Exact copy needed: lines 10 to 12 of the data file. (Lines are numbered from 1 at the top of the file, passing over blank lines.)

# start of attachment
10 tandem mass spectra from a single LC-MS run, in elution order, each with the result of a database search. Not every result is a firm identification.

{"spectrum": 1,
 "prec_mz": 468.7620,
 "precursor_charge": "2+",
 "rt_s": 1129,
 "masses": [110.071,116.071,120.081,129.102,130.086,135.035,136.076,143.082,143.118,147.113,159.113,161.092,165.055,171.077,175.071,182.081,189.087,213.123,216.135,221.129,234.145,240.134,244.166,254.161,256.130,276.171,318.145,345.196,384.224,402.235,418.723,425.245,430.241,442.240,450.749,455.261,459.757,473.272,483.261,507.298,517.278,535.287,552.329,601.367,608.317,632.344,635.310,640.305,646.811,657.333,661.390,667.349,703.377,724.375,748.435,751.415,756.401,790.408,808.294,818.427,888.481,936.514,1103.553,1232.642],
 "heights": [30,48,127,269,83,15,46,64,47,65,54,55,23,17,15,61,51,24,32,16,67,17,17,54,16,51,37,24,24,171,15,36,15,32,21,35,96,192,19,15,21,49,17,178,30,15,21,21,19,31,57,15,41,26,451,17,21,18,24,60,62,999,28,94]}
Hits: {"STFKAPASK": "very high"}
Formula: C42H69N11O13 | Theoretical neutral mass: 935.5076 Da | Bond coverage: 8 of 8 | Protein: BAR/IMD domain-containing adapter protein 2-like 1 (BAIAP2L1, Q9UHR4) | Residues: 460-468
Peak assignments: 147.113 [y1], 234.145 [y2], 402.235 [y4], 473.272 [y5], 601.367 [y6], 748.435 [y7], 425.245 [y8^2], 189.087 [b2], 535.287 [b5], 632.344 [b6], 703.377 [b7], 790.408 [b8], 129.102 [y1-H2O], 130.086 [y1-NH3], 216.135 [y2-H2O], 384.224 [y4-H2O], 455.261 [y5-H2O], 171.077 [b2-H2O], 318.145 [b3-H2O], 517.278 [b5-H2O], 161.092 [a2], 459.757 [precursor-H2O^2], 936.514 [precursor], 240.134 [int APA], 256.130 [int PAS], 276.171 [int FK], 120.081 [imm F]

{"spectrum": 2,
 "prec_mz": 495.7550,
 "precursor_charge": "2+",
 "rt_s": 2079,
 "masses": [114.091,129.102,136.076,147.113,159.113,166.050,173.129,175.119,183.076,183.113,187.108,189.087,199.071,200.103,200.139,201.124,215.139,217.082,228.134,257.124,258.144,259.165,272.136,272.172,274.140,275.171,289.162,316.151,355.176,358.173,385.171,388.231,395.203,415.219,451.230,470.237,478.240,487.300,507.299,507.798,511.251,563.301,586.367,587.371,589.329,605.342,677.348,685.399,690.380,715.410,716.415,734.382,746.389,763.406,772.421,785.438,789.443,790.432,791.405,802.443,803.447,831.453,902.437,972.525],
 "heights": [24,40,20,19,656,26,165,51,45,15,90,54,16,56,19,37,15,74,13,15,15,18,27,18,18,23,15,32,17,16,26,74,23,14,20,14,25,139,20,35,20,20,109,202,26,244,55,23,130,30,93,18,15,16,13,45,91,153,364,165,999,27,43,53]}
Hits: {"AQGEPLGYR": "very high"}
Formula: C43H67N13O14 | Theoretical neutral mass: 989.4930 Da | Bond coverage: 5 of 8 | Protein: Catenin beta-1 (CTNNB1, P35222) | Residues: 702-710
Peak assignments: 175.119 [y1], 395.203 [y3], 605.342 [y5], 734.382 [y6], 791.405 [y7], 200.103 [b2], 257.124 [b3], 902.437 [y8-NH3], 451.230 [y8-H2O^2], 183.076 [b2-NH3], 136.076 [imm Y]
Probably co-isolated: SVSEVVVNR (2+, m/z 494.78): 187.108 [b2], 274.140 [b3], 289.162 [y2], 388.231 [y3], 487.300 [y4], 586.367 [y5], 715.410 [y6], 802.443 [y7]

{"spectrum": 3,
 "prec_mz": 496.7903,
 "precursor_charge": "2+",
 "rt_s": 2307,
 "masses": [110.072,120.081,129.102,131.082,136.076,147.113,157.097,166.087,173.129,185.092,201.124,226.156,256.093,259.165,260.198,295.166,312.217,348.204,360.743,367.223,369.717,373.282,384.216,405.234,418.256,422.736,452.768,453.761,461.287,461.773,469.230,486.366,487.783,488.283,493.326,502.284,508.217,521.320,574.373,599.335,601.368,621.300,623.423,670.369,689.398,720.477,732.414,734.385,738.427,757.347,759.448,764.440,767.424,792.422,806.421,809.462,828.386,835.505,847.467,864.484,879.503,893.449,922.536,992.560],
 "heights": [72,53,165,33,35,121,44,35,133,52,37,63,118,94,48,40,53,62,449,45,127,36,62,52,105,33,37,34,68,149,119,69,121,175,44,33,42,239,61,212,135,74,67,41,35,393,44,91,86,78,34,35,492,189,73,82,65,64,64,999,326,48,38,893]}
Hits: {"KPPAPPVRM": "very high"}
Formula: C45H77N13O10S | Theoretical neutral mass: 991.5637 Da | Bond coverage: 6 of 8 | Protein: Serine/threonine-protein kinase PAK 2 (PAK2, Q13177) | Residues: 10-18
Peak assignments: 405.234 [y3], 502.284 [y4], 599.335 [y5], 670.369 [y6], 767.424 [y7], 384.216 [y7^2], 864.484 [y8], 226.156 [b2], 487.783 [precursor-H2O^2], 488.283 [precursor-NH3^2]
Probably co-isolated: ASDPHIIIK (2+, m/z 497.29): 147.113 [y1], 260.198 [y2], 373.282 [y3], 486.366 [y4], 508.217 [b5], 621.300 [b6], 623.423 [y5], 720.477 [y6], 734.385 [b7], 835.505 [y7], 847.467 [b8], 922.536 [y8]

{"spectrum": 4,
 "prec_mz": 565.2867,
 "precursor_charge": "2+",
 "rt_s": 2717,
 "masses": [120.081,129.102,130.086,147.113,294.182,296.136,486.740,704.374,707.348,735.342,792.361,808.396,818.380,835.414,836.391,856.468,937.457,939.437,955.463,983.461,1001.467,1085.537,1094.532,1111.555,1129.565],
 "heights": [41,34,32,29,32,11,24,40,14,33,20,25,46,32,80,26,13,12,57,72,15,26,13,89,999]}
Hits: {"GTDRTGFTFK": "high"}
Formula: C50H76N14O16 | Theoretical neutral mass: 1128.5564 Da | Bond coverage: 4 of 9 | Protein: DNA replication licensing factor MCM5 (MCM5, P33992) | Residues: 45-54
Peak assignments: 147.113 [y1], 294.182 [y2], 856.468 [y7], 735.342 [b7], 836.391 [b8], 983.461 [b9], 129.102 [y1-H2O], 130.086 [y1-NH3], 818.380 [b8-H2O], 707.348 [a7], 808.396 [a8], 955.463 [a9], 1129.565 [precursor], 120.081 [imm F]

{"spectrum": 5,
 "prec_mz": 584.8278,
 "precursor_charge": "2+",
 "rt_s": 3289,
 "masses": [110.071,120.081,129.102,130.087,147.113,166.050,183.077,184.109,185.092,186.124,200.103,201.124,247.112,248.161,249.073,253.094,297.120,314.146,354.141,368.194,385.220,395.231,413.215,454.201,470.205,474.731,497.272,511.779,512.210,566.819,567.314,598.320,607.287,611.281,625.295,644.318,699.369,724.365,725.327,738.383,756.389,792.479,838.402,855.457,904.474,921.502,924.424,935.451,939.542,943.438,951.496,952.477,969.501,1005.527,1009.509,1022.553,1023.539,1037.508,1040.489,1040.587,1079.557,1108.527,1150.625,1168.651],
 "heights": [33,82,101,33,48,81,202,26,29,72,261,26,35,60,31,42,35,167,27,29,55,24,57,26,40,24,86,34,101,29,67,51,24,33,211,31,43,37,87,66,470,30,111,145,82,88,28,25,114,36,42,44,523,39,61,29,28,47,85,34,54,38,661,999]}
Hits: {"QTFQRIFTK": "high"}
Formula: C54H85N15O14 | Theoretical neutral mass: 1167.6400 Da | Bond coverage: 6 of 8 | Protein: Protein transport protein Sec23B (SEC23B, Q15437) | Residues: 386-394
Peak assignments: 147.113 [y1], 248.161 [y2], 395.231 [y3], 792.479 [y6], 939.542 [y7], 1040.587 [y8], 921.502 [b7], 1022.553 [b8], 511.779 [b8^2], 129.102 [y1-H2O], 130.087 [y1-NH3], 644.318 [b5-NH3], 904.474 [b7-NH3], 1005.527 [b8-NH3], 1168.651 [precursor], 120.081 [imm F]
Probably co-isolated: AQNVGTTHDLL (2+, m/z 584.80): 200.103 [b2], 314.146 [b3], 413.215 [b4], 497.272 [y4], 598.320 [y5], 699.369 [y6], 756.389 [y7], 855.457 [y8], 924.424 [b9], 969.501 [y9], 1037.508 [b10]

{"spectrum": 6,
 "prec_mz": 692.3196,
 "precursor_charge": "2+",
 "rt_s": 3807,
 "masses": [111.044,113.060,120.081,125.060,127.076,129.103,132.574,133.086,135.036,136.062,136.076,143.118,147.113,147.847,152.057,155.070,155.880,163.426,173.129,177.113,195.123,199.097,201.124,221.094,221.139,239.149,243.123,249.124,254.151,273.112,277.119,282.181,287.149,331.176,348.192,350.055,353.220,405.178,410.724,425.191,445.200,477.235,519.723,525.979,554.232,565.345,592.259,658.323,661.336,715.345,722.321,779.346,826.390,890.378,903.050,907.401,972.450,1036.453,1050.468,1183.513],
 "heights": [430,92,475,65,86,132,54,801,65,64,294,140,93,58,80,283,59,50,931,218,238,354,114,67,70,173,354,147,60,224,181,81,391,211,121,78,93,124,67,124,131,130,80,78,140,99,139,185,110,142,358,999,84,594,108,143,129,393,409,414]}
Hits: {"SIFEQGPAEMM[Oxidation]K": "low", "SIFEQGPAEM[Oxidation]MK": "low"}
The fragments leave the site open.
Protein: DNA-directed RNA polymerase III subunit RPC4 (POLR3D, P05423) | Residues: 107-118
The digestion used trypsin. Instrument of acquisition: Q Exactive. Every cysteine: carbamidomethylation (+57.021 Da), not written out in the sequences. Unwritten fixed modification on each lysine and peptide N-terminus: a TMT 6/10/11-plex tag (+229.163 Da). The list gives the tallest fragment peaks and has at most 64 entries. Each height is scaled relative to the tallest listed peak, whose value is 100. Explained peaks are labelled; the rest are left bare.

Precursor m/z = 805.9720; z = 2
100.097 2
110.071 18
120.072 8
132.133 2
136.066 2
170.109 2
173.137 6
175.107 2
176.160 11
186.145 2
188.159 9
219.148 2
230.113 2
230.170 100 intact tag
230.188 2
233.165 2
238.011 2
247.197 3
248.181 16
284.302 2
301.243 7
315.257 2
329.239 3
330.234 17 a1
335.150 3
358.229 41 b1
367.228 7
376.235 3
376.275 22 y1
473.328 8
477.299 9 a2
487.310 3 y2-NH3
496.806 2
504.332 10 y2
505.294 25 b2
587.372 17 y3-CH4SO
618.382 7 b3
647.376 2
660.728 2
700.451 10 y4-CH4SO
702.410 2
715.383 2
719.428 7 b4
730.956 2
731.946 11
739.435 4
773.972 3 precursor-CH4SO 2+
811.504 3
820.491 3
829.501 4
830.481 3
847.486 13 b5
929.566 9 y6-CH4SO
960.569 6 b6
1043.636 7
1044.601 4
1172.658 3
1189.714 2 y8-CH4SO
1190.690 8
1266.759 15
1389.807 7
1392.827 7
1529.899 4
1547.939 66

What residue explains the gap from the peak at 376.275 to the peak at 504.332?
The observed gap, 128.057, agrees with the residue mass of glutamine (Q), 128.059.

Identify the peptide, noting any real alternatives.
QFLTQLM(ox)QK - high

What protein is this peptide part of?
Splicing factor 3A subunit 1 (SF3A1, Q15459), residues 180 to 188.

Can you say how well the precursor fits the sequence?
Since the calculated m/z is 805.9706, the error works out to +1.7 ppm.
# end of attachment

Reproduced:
Peak assignments: 147.113 [y1], 234.145 [y2], 402.235 [y4], 473.272 [y5], 601.367 [y6], 748.435 [y7], 425.245 [y8^2], 189.087 [b2], 535.287 [b5], 632.344 [b6], 703.377 [b7], 790.408 [b8], 129.102 [y1-H2O], 130.086 [y1-NH3], 216.135 [y2-H2O], 384.224 [y4-H2O], 455.261 [y5-H2O], 171.077 [b2-H2O], 318.145 [b3-H2O], 517.278 [b5-H2O], 161.092 [a2], 459.757 [precursor-H2O^2], 936.514 [precursor], 240.134 [int APA], 256.130 [int PAS], 276.171 [int FK], 120.081 [imm F]

{"spectrum": 2,
 "prec_mz": 495.7550,